The idea behind quarantine is to isolate new fish in a separate tank instead of adding them directly to your show aquarium.
Adding fish directly to your tank is an easy way to spread diseases, like ich, to the rest of your fish.
Quarantining gives you a chance to observe the fish for disease and treat them if necessary.
If you need to medicate the fish, you’ll only treat the small quarantine tank, not your entire show aquarium.
Some treatments will stain ornaments and silicone seams that hold the aquarium together.
A quarantine tank protects your main aquarium from staining.
In this article
What is a Quarantine Tank?
Unlike a show aquarium, a quarantine tank has no decorations. It is not designed to look beautiful.
The sole purpose is to house the fish in a comfortable setting, not provide a perfect home.
The quarantine aquarium is typically 5 to 10-gallons (19-38 l) but can be larger if you are keeping big fish.
What size aquarium?
Most aquarists can use a 5-gallon/19 l aquarium. This makes it easy to set up, heat, and maintain water quality.
Large fish require a larger aquarium, so they don’t feel stressed.
A quarantine tank can be any size but is normally smaller than the main aquarium because it is easier to take care of and it is easier to observe the fish.
Can I use a 5-gallon bucket?
No. It is impossible to view the fish’s sides and bottom when keeping them in a bucket. Therefore, you won’t be able to check the condition of the eyes, fins, skin, and belly.
Do I need a filter?
A quarantine tank is typically no larger than 10 gallons/38 l.
A hang-on-back filter will provide plenty of water movement and aeration in most cases.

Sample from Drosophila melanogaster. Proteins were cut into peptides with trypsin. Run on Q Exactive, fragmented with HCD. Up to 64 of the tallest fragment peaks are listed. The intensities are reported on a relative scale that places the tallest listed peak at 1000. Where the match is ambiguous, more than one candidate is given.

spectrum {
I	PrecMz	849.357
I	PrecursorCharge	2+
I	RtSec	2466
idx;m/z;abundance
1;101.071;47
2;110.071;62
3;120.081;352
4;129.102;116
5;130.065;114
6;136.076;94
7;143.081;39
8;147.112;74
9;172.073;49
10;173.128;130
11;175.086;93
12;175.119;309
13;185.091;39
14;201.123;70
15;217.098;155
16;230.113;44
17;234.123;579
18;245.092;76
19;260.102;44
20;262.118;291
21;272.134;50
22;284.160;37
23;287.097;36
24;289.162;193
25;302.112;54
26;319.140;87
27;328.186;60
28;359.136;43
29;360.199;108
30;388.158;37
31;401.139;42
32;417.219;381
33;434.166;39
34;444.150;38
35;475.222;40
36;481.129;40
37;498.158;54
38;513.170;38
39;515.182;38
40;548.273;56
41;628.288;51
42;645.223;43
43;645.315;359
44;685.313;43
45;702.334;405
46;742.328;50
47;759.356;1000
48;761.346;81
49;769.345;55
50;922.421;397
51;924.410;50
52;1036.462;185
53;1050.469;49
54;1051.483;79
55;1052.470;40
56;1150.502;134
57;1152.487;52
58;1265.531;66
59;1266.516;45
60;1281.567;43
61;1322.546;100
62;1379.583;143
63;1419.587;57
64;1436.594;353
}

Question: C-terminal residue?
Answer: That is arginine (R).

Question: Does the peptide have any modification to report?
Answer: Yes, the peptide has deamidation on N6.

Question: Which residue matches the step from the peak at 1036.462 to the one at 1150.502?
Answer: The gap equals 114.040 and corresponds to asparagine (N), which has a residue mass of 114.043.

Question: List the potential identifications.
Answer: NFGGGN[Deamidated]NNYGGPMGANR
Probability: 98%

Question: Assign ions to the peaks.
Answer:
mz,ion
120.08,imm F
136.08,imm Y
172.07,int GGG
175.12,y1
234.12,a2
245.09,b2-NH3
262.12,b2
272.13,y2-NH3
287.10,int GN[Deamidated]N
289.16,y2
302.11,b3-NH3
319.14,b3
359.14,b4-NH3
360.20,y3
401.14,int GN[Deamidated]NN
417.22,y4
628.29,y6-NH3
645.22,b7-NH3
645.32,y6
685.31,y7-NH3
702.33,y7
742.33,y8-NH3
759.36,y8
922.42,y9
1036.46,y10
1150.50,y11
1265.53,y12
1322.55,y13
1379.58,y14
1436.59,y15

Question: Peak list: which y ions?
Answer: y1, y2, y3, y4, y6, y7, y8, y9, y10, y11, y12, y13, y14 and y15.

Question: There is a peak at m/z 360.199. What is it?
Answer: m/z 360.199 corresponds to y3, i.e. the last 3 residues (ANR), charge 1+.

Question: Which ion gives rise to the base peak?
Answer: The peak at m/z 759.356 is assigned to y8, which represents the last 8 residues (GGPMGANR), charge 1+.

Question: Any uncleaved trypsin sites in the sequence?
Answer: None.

You won’t be using activated carbon because it will remove the medication. Instead, you can empty the filter cartridge of carbon and use it as a mechanical filter.
Using an air stone instead of a filter
Many aquarists use an air pump and air stone to circulate the water and provide aeration.
It’s easy to regulate the amount of water movement with an airline valve.
Another option is a small power filter. However, if the power filter is too large, it can create too much flow and stress the fish.
You can use an air stone and a power filter. Fish with disease problems on their gills benefit from aerated water because they struggle to shed the parasites from their gills and breathe easier.
The bacteria that convert ammonia to nitrite and then to nitrate will naturally colonize the tank. But the process takes about four weeks.
Some antibiotic medications can inhibit the formation of the biofilter.
Some aquarists add a sponge filter from another aquarium or use an old filter cartridge to seed the tank with beneficial bacteria. This can help reduce ammonia build-up.
Others make water changes when they detect ammonia in the water.
No matter what method you use, be sure to test the water for ammonia and make water changes if necessary.
It’s best to keep the quarantine tank dimly lit. It calms the fish and helps them feel safer in the aquarium.